Sky Surveillance with Multi-Sensor Tracking Technology
A distributed Surveillance Data Processing System (SDPS) called ARTAS uses multiple sensors in a distributed network to provide the best air traffic control (ATC) data in real-time, with high accuracy and fail-proof reliability.
ARTAS provides sky surveillance to airports’ and agencies’ ATC operations around the continent by combining classical radar, Mode-S, WAM, and ADS sensor sources.
ARTAS tracks nearly 90% of daily flights in Europe from 43 ATC centers. The system has 23 total users (with some using it to effectively manage multiple centers), employing up to 30 surveillance sensors to generate 2,000 surveillance reports every second.
There are approximately 100 ARTAS sky surveillance units in deployment now or scheduled for deployment soon. The system is even being used in countries where its developer organization, EUROCONTROL, has no jurisdiction.
These so-called Non-EUROCONTROL Member States Organisations (NEMSOs), which include Iceland, South Africa, the United Arab Emirates, Qatar, Indonesia, Papua New Guinea, and the U.S.A., are all beginning to integrate ARTAS units with their ATC operations.
EUROCONTROL (or the European Organisation for the Safety of Air Navigation) works toward safe ATC operations across the European continent. The international organization was founded in Brussels, Belgium, in 1960. The organization includes 41 member states cooperating to develop the best possible ATC systems and controls.
Multi-Sensor Tracking for ATC Surveillance
The ARTAS system utilizes up to 30 surveillance sensors covering a range of types to ensure absolute reliability.
Classical radar sensors determine the distance (or ranging), angle, and velocity of aircraft. Radar sensors use a transmitter to produce electromagnetic waves, a transmission antenna to amplify the signal, and a receiving antenna. Here, one antenna is often used for both transmission and receiving.
When electromagnetic waves are sent from the transmitter, they bounce off objects in the sky and return through the receiver’s antenna. The receiver and a processor identify and determine the above properties about flying objects within the ATC’s operational area.
Mode-S surveillance uses unique 24-bit addresses assigned to every aircraft in the skies to bolster classic radar with selective interrogation capacity for individual aircraft.
Wide area multilateration (WAM) utilizes 1090 MHz transmissions that every aircraft broadcasts. These signals are used to track relevant parameters such as the aircraft’s unique identifier, position in three-dimensional space, velocity, the direction of travel, and so on.
Automatic dependent surveillance (ADS) systems provide data from aircraft’s on-board navigation and position-fixing systems to the ATC through a data link. ADS can identify aircraft, position them in time and the three dimensions of space, and share information about fuel and oxygen levels or faults.
ARTAS systems can make use of these and many more advanced sky surveillance sensor systems, with a unique distribution architecture that ties multiple data sources together in real-time.
Distributed Multi-sensor Surveillance Systems
ARTAS combines sensor technology in distributed systems, a concept that differentiates ARTAS from any other SDPD in use. Distributed systems consist of identical units that can coordinate, acting as one integrated surveillance system covering an entire area.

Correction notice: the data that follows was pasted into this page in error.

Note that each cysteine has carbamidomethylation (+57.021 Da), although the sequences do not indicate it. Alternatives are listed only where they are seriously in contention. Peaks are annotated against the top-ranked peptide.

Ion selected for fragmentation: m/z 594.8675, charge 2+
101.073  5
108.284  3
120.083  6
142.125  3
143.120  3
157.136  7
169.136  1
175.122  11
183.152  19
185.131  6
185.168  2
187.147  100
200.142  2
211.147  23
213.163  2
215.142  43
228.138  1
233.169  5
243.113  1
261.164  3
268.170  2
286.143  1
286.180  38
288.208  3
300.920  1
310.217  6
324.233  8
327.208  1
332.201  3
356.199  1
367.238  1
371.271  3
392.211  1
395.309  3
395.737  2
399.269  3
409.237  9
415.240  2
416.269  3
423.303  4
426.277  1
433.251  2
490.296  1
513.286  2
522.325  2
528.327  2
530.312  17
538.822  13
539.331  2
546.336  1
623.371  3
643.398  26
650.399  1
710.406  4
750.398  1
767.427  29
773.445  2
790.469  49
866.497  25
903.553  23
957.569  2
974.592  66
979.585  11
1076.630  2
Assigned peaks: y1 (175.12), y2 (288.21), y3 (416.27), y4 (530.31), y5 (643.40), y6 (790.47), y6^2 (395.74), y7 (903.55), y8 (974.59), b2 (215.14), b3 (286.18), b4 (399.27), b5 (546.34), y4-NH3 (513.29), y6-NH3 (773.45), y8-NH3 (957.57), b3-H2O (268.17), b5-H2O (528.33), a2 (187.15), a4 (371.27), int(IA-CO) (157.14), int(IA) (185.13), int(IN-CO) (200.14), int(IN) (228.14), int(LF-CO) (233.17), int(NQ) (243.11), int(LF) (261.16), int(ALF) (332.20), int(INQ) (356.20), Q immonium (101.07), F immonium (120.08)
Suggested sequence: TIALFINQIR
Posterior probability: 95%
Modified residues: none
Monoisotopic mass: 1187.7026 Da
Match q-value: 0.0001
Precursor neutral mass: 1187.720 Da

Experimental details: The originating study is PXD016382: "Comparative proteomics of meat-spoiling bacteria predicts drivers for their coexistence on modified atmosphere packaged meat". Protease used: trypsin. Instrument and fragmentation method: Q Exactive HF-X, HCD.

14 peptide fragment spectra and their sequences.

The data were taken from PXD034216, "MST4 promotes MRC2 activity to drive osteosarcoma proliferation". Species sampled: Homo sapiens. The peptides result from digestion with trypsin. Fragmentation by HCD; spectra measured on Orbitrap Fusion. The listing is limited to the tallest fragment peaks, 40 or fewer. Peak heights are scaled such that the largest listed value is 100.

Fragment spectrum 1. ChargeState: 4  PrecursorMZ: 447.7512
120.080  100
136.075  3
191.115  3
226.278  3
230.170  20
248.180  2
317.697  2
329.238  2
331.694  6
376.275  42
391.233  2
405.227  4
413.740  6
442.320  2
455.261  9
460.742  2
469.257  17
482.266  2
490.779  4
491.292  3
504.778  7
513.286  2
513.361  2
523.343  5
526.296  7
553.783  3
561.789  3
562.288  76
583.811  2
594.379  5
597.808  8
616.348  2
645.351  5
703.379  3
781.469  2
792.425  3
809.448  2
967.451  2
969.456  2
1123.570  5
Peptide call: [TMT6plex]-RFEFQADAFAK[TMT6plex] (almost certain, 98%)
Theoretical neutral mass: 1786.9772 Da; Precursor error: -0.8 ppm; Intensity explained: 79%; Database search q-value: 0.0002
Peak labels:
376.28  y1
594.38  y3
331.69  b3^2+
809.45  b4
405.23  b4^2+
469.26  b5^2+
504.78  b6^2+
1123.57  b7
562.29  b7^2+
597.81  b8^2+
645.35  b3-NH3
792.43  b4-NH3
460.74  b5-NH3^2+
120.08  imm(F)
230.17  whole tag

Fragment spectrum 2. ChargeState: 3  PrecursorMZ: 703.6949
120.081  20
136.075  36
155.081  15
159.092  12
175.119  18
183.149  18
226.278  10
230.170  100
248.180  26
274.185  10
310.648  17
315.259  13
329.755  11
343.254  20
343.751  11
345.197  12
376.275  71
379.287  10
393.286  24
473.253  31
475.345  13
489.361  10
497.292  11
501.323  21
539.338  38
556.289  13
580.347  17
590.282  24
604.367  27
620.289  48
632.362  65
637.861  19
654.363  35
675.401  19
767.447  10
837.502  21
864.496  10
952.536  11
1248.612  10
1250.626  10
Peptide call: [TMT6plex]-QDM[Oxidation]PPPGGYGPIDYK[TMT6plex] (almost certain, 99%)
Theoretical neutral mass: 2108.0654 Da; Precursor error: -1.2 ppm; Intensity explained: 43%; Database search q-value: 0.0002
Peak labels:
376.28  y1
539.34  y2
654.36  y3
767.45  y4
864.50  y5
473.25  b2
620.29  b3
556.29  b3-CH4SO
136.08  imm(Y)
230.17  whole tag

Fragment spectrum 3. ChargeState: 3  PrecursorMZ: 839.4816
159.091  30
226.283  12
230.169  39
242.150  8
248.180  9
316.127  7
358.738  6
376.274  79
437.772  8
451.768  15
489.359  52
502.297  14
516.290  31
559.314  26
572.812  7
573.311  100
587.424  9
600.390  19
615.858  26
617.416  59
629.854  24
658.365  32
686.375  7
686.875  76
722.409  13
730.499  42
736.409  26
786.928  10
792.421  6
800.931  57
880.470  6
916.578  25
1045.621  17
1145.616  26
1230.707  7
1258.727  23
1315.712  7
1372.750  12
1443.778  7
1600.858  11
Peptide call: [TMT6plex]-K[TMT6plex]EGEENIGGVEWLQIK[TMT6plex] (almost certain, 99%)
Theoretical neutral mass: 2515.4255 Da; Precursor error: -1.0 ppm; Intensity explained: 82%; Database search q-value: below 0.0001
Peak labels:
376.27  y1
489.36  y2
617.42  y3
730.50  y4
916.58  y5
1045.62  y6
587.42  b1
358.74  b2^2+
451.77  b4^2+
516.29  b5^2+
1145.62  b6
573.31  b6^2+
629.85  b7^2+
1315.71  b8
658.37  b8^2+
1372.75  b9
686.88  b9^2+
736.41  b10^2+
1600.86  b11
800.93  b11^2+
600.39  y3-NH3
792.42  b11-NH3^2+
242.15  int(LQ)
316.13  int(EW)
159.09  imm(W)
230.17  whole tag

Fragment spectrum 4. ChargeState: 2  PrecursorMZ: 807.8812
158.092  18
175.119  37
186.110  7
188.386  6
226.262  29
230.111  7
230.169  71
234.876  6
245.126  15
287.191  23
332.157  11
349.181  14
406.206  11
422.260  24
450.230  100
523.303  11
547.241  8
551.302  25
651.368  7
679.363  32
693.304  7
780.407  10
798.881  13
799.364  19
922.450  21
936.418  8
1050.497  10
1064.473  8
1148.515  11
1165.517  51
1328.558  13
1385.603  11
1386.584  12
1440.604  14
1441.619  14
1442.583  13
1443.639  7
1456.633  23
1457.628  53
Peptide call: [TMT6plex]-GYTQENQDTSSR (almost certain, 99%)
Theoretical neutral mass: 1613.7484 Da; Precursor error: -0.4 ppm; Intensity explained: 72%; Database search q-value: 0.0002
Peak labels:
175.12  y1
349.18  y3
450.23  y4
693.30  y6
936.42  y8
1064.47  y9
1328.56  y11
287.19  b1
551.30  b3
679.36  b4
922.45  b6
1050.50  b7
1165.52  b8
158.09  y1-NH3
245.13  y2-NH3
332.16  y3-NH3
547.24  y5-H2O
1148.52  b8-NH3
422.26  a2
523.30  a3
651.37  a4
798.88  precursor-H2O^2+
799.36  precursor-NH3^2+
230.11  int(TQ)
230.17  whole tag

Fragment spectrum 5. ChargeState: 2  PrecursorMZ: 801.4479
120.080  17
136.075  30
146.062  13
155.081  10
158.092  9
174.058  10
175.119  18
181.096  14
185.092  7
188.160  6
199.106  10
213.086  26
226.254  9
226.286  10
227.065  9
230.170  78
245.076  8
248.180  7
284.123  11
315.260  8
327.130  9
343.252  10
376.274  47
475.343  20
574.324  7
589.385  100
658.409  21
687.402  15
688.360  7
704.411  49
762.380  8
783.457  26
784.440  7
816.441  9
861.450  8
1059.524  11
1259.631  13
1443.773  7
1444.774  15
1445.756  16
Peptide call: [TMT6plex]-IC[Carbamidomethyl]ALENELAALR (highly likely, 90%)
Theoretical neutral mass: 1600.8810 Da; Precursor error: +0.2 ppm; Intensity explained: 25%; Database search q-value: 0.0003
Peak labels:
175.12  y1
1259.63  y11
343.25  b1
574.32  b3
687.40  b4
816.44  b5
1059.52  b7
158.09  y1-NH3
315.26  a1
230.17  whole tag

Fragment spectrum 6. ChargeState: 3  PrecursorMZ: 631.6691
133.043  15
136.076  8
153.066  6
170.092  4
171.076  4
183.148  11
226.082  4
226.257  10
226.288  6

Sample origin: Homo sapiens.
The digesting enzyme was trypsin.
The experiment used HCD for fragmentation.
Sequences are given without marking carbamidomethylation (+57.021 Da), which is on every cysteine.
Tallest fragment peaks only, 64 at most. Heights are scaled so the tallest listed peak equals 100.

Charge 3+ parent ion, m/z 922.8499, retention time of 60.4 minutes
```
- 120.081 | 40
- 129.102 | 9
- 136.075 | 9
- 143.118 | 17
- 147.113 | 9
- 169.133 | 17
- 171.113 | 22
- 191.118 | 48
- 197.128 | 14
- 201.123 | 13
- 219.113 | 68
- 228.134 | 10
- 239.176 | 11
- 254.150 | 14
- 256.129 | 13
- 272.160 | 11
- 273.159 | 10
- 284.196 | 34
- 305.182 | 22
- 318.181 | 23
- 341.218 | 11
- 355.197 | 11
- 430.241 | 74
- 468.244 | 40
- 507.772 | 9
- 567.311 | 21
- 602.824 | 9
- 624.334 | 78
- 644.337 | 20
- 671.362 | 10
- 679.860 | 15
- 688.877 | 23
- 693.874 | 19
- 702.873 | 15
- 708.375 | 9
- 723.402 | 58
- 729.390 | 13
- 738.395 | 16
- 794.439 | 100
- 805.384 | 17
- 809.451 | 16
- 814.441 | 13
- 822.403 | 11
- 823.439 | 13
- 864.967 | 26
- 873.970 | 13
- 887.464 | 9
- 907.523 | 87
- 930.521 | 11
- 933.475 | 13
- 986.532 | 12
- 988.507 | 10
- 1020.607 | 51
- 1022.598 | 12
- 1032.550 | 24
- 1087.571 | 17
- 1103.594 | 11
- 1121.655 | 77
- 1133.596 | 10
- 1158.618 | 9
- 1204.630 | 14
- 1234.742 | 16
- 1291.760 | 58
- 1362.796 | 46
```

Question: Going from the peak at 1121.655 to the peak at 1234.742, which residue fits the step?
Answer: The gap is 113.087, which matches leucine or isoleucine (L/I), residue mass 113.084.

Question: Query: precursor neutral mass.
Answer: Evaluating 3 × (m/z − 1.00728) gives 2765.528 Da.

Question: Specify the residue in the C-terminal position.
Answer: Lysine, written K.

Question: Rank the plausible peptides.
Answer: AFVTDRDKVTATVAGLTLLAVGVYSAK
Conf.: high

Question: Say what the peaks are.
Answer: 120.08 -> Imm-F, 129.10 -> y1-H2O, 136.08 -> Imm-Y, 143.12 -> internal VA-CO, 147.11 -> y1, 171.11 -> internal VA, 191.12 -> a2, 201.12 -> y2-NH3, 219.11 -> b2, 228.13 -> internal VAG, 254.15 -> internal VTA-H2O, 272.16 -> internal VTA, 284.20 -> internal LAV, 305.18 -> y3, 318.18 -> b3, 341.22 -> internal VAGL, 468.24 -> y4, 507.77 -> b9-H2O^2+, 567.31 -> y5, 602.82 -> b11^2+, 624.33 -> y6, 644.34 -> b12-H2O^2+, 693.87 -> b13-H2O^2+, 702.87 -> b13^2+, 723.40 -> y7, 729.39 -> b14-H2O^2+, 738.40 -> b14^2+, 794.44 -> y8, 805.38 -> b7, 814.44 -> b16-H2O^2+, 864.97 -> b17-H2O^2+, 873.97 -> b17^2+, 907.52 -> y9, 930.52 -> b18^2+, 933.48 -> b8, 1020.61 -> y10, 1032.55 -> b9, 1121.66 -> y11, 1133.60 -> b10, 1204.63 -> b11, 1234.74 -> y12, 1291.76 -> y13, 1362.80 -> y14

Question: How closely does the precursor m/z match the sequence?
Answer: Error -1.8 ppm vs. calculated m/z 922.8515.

A regional surveillance WAN (wide area network) connects the sensors to one another and then to data processing and server units. The servers work with EUROCONTROL’s own Surveillance Data Distributed System (SDDS) program to provide continuous aircraft tracking data.
ARTAS units combine all of the hardware and software needed for this real-time processing task and all the relevant communications hardware needed to maintain a connection to the distributed network of units, all doing the same thing.
Flexibility for Different Operational Needs
The ARTAS system uses so-called “Tracker Tuning Areas” to provide reliable ATC sensing flexible to different operational needs. These areas are polygons that users can set parameters for to customize how the ARTAS system works.
The tracker can also record other data that ARTAS system users need or find interesting. This can include flight plan information like flight call signs, airports of departure or arrival, the type and class of aircraft, and the airline or the pilots flying it.
ARTAS Units: The Cornerstones of the Distributed Sensor System
A massive software product comes packaged with the system to make ARTAS units work with all of the various data sources, sensors, and network responsibilities that make the whole system so effective.
The ARTAS software is written over approximately 2.1 million lines of source code. Programmers used a combination of Ada, C, Java, Python, and shell scripts to write the software, including online and offline components, middleware, and application software.
Computer software configuration items (CSCI) in ARTAS are the four groupings of main functions that make the data work.
They include the tracker, which processes data from the sensors and maintains the real-time situation in the air. The tracker’s output is the tracking database that provides data on aircraft positions in the three spatial dimensions plus time.
The server provides track and sensor information services, managing user requests and transmitting track database information back to them.
The router bridge processes different external interfaces for different types of network users, including normal users, broadcast users, adjacent ARTAS units, and the surveillance sensors themselves.
Finally, the system manager supervises and manages the whole ARTAS unit.
Some ARTAS units house two identical computers and sets of peripheral equipment, connected with a wired internal LAN (local area network).